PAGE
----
In the 2016 session of the General Assembly, Senator Edwards will once again look to improve economic conditions for citizens in his district and throughout the State. With these goals in mind, Senator Edwards has introduced legislation that would establish the Rural Economic Development Program. Under the Program, businesses that use State or Federal money to locate and expand in specified rural communities would receive certain tax benefits. These benefits include 10 years during which a business would be exempt from income taxation, the business would pay no sales tax on the materials they buy to build and equip the business, and the business would get a property tax exemption for a period of 10 years. In order to take advantage of these generous tax incentives, the business must be located in an industrial or business park and have at least 20 employees. The purpose of the legislation is to attract businesses to rural communities and encourage them to stay there long term. Senator Edwards justified concerns over the tax breaks to businesses by stating consumers will remain subject to the normal sales tax on items they purchase. Senator Edwards is confident that this legislation will help the State generate more commerce.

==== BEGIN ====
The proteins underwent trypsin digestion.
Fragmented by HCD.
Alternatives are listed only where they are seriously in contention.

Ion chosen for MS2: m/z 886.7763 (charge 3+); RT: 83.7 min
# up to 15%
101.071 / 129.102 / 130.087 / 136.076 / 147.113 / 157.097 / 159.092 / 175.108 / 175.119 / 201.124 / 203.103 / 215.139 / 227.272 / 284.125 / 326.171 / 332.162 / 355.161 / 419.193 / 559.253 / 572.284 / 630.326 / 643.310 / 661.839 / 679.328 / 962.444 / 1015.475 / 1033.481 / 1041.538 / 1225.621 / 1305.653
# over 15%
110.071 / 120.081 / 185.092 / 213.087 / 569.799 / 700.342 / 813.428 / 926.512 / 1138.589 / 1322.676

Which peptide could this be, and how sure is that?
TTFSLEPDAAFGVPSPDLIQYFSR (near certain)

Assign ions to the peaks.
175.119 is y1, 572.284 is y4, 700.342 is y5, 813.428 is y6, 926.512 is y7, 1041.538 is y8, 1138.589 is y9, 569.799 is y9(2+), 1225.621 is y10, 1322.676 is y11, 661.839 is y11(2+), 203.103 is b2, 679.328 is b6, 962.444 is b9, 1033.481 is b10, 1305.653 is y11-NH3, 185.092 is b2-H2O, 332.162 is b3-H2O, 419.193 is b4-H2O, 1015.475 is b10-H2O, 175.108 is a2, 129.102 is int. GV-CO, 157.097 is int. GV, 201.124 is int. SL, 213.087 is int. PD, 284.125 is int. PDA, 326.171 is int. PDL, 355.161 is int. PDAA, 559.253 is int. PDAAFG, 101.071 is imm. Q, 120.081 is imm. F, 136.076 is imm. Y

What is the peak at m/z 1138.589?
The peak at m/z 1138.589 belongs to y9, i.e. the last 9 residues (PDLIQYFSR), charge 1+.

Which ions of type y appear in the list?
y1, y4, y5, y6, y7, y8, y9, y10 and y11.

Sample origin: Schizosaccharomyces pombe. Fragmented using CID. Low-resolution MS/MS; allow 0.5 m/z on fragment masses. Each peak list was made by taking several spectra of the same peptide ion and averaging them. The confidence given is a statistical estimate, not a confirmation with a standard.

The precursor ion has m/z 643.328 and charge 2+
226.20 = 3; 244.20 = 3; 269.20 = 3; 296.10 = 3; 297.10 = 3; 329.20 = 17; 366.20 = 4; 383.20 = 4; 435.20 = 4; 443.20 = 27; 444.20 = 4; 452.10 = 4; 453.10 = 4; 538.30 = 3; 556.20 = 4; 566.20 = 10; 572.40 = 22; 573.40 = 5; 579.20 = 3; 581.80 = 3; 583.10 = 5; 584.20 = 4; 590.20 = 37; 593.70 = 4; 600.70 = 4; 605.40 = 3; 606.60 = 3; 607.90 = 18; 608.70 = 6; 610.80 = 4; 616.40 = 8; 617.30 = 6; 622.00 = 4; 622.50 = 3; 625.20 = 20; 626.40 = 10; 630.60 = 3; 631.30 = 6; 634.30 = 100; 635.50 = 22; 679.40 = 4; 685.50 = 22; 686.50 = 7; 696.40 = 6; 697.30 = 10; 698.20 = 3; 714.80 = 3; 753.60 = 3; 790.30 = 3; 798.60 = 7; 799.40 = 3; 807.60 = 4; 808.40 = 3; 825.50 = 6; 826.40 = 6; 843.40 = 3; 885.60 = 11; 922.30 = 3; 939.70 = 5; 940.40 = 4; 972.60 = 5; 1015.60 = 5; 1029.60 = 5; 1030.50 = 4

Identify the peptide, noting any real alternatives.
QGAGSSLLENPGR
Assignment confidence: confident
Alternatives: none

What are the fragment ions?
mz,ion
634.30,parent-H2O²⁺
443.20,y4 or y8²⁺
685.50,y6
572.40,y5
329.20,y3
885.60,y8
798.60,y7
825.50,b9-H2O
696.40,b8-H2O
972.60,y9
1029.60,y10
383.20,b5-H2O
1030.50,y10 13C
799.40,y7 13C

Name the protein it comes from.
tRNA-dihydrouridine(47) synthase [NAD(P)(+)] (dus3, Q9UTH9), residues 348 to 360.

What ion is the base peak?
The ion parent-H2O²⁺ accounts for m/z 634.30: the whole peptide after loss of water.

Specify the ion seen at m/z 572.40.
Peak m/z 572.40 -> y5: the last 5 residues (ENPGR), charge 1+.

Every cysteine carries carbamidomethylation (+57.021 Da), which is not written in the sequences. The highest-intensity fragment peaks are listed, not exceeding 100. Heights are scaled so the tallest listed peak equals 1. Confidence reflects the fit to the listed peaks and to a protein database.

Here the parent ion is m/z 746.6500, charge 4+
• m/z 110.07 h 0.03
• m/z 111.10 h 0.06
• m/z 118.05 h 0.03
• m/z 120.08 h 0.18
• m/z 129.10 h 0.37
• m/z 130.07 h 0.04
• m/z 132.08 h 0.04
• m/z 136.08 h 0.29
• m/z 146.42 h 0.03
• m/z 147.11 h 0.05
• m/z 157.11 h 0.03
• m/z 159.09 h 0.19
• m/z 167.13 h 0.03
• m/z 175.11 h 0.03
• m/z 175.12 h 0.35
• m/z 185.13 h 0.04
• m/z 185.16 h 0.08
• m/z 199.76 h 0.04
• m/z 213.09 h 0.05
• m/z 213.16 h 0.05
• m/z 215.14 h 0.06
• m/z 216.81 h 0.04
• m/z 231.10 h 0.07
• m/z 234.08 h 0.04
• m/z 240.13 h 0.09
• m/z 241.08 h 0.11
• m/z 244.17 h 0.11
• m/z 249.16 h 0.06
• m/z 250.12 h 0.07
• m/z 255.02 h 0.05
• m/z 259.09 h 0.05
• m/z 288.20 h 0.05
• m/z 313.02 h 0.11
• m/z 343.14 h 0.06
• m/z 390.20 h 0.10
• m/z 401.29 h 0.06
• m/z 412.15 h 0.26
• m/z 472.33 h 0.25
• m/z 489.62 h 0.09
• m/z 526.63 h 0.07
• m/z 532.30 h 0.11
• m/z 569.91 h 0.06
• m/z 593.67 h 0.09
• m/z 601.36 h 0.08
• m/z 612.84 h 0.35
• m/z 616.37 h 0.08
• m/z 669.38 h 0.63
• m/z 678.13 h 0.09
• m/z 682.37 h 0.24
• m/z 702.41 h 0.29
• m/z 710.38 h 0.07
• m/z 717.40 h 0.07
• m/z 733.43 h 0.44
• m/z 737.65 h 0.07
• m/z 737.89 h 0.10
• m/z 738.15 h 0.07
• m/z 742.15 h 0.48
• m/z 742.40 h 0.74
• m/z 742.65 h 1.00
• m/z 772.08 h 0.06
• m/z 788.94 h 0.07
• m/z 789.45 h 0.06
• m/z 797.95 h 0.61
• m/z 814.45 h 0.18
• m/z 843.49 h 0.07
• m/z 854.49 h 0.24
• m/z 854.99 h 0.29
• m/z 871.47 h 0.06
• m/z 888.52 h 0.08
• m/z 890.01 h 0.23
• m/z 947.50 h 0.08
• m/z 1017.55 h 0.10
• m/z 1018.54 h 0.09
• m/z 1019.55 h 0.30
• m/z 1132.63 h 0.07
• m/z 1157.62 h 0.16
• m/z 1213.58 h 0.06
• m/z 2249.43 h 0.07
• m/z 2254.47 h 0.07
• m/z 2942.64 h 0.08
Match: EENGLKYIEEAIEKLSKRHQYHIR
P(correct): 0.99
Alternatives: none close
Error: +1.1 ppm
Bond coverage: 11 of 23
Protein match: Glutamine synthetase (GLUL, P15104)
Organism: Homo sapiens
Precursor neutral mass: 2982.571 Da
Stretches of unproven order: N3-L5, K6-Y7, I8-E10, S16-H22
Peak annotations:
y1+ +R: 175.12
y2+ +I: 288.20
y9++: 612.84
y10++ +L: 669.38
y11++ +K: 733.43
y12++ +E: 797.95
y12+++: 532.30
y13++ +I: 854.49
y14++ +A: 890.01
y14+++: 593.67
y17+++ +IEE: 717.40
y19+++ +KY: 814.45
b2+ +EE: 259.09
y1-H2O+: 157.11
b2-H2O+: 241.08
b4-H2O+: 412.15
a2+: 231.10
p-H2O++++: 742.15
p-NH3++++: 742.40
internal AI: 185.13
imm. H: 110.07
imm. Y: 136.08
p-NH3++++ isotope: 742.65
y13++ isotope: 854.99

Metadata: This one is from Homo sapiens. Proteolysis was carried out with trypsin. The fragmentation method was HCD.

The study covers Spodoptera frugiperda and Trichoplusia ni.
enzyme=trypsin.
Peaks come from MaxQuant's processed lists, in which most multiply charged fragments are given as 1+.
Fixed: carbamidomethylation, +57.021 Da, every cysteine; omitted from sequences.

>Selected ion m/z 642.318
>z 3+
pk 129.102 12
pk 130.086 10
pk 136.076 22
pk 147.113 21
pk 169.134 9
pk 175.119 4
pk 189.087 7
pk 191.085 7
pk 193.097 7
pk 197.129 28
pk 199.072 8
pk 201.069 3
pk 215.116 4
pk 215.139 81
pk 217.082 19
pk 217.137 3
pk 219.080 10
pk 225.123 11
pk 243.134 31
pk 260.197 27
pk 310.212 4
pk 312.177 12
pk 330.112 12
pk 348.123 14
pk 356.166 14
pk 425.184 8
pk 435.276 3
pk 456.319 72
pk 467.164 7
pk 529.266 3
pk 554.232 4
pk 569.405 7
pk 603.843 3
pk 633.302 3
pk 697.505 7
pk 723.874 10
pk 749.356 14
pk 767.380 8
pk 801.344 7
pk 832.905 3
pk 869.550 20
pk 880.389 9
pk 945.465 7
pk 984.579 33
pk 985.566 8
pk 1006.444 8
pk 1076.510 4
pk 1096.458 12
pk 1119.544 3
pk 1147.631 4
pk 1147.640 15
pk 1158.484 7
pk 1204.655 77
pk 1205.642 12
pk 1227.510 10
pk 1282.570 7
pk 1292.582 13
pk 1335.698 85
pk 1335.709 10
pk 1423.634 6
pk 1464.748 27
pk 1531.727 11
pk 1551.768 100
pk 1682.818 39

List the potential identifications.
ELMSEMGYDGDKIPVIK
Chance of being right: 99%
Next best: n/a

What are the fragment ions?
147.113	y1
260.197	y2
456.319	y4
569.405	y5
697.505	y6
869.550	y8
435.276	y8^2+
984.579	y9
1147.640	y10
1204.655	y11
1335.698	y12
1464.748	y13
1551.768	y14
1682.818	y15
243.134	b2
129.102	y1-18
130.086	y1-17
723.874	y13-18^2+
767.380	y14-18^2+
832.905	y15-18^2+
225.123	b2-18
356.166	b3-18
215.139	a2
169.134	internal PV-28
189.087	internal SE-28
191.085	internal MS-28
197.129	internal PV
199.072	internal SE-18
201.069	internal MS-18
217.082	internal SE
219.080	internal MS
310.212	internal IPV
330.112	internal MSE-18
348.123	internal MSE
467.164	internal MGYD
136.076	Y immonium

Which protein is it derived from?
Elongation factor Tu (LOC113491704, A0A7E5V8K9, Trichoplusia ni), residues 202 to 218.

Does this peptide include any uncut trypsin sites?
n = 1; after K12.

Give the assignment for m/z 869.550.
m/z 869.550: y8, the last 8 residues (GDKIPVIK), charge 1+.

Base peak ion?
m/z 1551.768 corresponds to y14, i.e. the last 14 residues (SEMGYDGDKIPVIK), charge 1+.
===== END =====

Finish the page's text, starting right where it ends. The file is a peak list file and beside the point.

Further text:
Senator Edwards will also work diligently with other legislators to address concerns with the State budget. He stressed that his main concerns were the structural deficit and what to do with the roughly $500 million surplus the State received after restructuring spending priorities in 2015. Senator Edwards believes this money can be used to reduce taxes or for reinvestment into programs that have been defunded in recent years. In addition, Senator Edwards believes a portion of the surplus should be saved for one time programs benefitting the State. In Senator Edwards’ opinion, addressing the State budget is the most important thing the legislature does each year. Senator Edwards’ willingness to work with others should serve as a useful tool in helping the General Assembly come to a compromise on the budget.
Outside of the legislature, Senator Edwards has been a teacher, the personnel director for a mining company, a real estate developer, and even built and owned a convenience store gas station along with his wife from 1989 – 2009. Now retired from these ventures, Senator Edwards’ passion for improving the lives of others persists. “It’s a great feeling when you know someone needs something and they’ve tried and tried and can’t get it and you can step in and help them get it. It leaves a great feeling with you.” Now a full time Senator, he plans to continue to aggressively advocate for the three Counties he represents. It is his hope that through his efforts in the legislature, he can continue to bring attention to the plight facing rural communities throughout the State. Given his record of accomplishment, it appears Senator Edwards will likely do just that as the 2016 session of the General Assembly rolls along.